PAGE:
De Boer's elaborate project just received a Gala Award nomination from Special Events Magazine.
Another Gala-nominated installation celebrated the November 2001 opening of Copia — the American Center for Wine, Food & the Arts in Napa, Calif.
To serve the 20,000 guests who showed up for the two-day event, St. Helena, Calif.-based Napa Valley Party Services installed 94 tents — for everything from dining to food demonstrations to first-aid stations — covering more than 30,350 square feet in three different locations.
Tight teamwork enabled the 11-man crew to install 69 10-by-10-foot festival tents (used by 130 exhibiting wineries) along a busy public street that was closed for only three hours for the install. To pull off this feat, one crew spread out poles and hardware early that morning before traffic grew heavy, enabling setup to run smoothly.
A strong backbone enabled the crew to go ahead and install a 40-by-70-foot frame tent right on top of three cars that had parked illegally on the VIP tent site. “We installed the tent while police located the drivers,” says Napa Valley tenting and logistics manager Phil Jenkins. “We left off the sidewall until the last car was removed, without affecting the event timeline.”
Strike brought a new challenge: Originally the crew was to have the full day after the event to dismantle the tents, but Copia management decided to open for business that day. To serve the client, the crew set up portable light towers at the end of the event and set to work at 7 p.m. dismantling more than 18,000 square feet of tenting and all hard equipment under the tents; the job was done by 2 a.m.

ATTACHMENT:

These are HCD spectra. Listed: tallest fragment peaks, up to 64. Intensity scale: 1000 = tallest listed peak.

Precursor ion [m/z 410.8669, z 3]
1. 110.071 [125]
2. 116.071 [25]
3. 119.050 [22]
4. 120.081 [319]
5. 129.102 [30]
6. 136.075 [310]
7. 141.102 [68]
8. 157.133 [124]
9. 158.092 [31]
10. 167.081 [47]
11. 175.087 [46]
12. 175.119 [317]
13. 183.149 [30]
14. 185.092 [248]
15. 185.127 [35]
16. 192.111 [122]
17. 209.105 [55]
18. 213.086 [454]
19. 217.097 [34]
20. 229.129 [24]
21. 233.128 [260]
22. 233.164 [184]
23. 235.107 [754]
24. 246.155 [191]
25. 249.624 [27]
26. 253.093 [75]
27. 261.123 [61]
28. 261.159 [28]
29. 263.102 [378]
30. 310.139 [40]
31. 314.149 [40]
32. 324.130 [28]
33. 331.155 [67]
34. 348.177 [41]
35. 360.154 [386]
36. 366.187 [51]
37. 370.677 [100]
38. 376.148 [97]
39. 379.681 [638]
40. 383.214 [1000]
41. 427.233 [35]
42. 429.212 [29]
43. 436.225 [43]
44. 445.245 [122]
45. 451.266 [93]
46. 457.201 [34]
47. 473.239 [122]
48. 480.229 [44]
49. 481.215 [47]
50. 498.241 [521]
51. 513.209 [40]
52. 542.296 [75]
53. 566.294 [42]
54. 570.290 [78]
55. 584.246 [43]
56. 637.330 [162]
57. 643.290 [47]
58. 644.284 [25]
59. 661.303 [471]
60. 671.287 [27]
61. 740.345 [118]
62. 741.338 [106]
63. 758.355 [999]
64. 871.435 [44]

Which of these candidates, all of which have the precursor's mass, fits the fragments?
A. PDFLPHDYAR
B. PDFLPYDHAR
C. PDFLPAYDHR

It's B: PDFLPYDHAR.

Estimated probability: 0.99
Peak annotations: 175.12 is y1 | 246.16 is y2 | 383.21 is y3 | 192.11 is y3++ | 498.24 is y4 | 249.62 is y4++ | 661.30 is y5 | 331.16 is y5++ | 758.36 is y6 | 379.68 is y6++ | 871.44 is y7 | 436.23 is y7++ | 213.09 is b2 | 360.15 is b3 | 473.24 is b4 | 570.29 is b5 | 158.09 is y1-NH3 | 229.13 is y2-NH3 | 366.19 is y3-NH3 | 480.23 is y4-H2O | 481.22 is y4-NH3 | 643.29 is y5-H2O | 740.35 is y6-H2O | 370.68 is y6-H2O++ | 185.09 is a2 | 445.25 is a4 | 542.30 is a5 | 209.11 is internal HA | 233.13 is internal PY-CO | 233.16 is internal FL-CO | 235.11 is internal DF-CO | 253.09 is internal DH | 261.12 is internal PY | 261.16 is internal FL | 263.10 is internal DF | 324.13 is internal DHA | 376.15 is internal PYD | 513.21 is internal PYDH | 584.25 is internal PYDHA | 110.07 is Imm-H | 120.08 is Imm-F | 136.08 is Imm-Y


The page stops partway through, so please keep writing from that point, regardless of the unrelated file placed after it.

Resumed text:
For an installation at Philadelphia's historic Memorial Hall, Pipersville, Pa.-based Celebration Rentals took on the role of museum conservator.
For “Scantastic 2002,” a charity fund-raiser for more than 1,500 guests held each April, Celebration faced the challenge of installing more than 23,000 additional feet of tented space outside Memorial Hall on a surface including four levels of historic marble steps, lawns and paved paths. To pull it off, the team won permission from the city to install anchors in the cracks of the marble steps and to clean out and redrill old, rusted cinches. A combination of ropes, stakes, ratchets and even rock-climbing equipment enabled the team to install the main tent, a 60-by-240-foot twin peaked pole tent from Eureka, connected to 13 additional tents and marquees from Academy Tent and Canvas. Installation took the 14-man crew eight hours the first day (to erect the tents) and four the second (to install gutters and hang sidewalls).
A half hour before the event, a thunderstorm swept the site with rain and wind for an hour. Celebration's contingency plan had included having extra walls on hand, and two tent attendants checked to make sure gutters worked properly and all tent walls were secure. “The client and many guests complimented us on how well the tents held up,” notes Celebration sales manager David Buckley, CSEP. Special Events Magazine's Gala Awards judges have been complimentary, too, giving the event a Gala nomination.
Blue Plate, 312/421-6666; Celebration Rentals, 215/766-2700; De Boer Structures, 770/792-1085; Gearhouse SA, +27 11 624 2904; HDO Productions, 847/564-1700; Napa Valley Party Services, 707/638-2001